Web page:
Interim Texas Congressional Maps Likely to Remain in Place
The federal district court that drew the interim maps under which Texas congressional and state legislative candidates will seek office this November announced Thursday that those districts will likely remain unchanged for the 2012 elections, despite a federal court ruling earlier this week that the state legislature's maps -- on which those interim districts were based -- did not comply with federal law.
The U.S. District Court in San Antonio granted petitioners a status meeting for Friday on the case, according to a copy of the order posted on the website txredistricting.org. But U.S. District Court judge Orlando Garcia wrote that the 2012 election "is proceeding and will be conducted in accordance with this court's interim plans."
A separate district court in Washington, D.C. ruled Tuesday that the map drawn by the state legislature and signed by Republican Gov. Rick Perry violated the Voting Rights Act because it was crafted with the purpose -- and had the effect -- of denying minorities proportional representation.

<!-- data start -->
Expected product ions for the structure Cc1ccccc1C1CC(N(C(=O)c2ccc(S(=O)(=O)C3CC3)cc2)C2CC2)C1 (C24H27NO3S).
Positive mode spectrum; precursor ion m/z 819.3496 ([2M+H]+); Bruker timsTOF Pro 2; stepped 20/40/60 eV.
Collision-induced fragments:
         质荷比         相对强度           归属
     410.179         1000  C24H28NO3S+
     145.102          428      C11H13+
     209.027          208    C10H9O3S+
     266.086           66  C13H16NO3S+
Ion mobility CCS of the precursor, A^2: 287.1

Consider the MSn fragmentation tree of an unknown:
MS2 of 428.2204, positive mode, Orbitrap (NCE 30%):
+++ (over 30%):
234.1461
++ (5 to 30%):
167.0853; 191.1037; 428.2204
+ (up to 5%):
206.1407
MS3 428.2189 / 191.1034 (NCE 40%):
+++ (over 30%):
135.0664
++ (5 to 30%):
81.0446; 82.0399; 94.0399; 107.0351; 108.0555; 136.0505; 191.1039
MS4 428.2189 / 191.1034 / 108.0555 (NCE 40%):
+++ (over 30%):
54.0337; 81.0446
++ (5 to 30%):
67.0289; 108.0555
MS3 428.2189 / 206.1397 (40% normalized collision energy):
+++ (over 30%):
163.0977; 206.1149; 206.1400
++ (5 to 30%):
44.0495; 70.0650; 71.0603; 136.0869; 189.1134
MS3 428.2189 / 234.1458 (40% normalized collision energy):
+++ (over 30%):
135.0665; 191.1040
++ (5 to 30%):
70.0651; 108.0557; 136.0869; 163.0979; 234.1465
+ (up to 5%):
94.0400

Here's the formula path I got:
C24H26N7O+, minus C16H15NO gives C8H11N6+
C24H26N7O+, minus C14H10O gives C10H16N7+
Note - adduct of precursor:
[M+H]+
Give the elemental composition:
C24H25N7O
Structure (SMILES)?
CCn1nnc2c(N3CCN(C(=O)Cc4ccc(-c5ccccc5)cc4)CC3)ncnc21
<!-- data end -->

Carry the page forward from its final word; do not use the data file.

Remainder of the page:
Texas gained four congressional seats during the reapportionment following the 2010 census.
Since then state Attorney General Greg Abbott, a Republican, has said he would seek to appeal the ruling to the U.S. Supreme Court, and Garcia wrote in granting the motion for the status meeting that he was not inclined to remedy the interim maps until after those appeals are resolved. The Supreme Court earlier this year threw out the San Antonio court's first set of interim maps, ruling that they improperly ignored the state legislature's plans, despite the fact that those plans had not yet been cleared in accordance with the Voting Rights Act.